Not at all. The instructions are simple, the recipes came out very well the first time. That said, Samin is happy to put in extra time chopping herbs and stirring maniacally when it makes the food better, and she does seem to expect the same from us home cooks. Still, some of the recipes, like the excellent slow cooked salmon and spatchcocked chicken, are so simple they can be explained in 5 minutes over the phone.
Tips and Advice
- After struggling to get through the first half of the book, which is all information and no recipes, I got the audiobook, which only covers that first section. It’s not that it’s poorly written, it’s just really dense with information. If you are willing to pay the extra money and are someone who finds it difficult to get through as well, I think it’s worth it. It would be a shame to just skip over the first section, there’s a lot of good information in there.
- This book is a really effective guide for cooking. Whether you are experienced as a cook or a beginner, it’s a great place to try something new. Maybe for you that means a braised meat, an unfamiliar chicken preparation, making a sauce to go with your food, or making a dessert. Going out on a limb with Samin is a good bet.
- Check out Samin’s Netflix show by the same name. Each episode focuses on of her elements of good cooking: salt she explores in Japan, fat in Italy, acid in Mexico, and heat here in the US, in California. She is so charming and full of joy and it is lovely and inspiring to go on this big journey with her.
- Samin also had a wonderful podcast called Home Cooking with Hrishikesh Hirway, answering all kinds of cooking questions that came up for people during our collective Coronavirus Quarantines. So sad it’s over, but there are still 14 episodes of their initially four part series to enjoy!
Is this food delicious?
Yes, absolutely. There are some recipes that I know will be a part of my repertoire forever. In my estimation, it is well worth it to get this book.
Is it Family Friendly?
Absolutely. A lot of family friendly, down to earth food. This would be a great book for a teenager, too. You can learn a lot very quickly.
Tone of the Book
This book is focused on teaching and learning, and while it has some humor, it is very dense with information. It does read like a textbook, especially the first half. The illustrations help a lot with the overall levity of the book and also very effectively simplify large amounts of information.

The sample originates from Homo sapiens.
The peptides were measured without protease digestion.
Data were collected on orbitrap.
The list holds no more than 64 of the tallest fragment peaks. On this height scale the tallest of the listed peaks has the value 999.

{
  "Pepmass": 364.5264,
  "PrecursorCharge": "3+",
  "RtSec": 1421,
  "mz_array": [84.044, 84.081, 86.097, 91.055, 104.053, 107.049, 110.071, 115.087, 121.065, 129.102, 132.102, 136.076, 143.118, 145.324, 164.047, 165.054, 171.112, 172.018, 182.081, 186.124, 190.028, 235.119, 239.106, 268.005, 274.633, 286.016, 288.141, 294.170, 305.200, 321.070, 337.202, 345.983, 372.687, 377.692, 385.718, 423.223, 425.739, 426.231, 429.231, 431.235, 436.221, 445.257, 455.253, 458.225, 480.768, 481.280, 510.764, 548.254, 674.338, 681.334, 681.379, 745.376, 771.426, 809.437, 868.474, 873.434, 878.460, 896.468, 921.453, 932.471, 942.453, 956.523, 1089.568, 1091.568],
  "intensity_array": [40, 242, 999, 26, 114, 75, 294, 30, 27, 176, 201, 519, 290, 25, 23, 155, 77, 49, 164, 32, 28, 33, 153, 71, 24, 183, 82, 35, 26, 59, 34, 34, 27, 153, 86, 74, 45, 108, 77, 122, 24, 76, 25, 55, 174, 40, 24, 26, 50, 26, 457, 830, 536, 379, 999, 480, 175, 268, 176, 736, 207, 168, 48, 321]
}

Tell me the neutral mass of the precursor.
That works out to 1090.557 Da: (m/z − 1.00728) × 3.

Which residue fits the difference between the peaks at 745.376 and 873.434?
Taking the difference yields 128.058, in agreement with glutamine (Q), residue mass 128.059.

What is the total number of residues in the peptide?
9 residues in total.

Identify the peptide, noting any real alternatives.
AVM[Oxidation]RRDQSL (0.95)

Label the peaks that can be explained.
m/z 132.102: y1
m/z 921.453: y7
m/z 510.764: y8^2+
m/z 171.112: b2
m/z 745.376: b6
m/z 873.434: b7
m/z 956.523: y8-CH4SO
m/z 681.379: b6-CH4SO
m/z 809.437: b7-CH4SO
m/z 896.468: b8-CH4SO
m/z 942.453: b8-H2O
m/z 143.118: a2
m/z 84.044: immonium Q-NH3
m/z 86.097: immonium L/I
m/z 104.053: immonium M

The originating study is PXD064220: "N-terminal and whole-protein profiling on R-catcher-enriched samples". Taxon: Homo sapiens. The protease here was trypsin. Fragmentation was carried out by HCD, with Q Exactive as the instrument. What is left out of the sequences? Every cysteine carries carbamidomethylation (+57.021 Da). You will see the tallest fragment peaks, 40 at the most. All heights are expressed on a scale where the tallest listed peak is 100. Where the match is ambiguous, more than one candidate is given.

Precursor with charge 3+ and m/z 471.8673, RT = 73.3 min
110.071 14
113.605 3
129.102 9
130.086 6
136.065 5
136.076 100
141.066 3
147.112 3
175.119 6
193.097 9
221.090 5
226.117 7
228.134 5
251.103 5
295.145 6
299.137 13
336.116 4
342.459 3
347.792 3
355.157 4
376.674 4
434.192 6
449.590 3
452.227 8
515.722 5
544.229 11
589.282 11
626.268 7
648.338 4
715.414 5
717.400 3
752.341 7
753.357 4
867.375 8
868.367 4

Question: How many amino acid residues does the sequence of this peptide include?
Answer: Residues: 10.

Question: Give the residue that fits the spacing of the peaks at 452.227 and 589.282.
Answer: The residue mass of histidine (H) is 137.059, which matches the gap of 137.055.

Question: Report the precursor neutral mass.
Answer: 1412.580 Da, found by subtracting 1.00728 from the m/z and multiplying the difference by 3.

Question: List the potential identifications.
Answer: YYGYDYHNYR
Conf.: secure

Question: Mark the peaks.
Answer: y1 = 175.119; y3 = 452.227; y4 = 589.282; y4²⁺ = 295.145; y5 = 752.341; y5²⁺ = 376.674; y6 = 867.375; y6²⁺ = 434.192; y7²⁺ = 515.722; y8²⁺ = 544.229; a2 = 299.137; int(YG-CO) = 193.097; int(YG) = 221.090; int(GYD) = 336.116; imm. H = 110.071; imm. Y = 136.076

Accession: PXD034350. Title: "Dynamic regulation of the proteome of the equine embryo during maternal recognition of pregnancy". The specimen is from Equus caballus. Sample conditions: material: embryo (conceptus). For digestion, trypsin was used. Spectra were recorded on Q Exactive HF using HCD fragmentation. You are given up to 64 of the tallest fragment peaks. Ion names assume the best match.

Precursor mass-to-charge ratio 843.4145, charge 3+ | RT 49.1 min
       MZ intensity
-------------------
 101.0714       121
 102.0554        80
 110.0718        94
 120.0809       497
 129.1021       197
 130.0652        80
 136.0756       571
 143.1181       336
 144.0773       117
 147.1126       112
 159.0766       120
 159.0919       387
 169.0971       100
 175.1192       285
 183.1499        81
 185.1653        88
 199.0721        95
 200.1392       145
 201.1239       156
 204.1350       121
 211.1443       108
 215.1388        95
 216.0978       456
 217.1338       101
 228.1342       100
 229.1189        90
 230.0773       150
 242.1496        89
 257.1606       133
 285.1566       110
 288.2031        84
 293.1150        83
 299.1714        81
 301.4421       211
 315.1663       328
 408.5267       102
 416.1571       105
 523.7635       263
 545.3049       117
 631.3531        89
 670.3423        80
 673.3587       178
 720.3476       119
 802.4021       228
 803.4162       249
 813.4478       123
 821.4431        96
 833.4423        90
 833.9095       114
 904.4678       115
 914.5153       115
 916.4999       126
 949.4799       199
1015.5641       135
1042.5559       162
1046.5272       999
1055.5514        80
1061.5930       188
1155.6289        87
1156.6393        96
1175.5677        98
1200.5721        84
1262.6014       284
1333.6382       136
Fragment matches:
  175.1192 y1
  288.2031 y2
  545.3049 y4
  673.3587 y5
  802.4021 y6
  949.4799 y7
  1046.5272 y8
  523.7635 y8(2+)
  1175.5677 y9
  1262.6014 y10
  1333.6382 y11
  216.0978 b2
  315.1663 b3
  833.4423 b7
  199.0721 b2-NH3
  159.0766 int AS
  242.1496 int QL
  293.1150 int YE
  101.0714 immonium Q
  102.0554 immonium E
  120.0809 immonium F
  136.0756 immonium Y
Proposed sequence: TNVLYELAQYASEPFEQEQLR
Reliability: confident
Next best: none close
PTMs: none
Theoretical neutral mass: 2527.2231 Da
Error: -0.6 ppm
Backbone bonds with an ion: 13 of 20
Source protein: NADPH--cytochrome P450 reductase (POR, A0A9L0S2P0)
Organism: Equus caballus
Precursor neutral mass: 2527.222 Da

I love the design of this book! The illustrations are original and so lovely! The white background combines with all the pops of color to be bright and cheerful. There does seem to have been some effort, as well, to minimize page turning and keep recipes on one spread. Much appreciated.
Is there practical advice for home cooks?
Yes, this entire book is practical advice for home cooks.
Healthiness of recipes/ adaptability to dietary needs
There’s something for everyone. There are a lot of meat recipes, so it might not be the favorite choice of a vegetarian, though there is a lot that could be useful regardless. It’s a guide to cooking, so a lot of it can be adapted if you have allergies or a special diet.
Who wants this book? Is it a good gift?
I would recommend this book to anyone. It could be easy to look at it and think it’s for beginners, but when you really dive in, it becomes clear that there is a lot of value here, no matter your level of cooking expertise. That said, I think this would be an especially great book for a teenager who is ready to learn about cooking. It’s so informative and easy to follow the directions of the recipes, and the deeper you go, the more you can learn.
TLDR: Salt, Fat, Acid, Heat by Samin Nosrat is a wide ranging, super informative guide to modern home cooking. There are easy to follow and delicious recipes, but also and perhaps more importantly, it is a deep dive in to the principles of good cooking. Great for your home collection, great as a gift for anyone who wants to cook and learn.
Find Salt, Fat, Acid, Heat, published in the U.S. by Simon and Schuster, wherever you buy books, or order it from Amazon!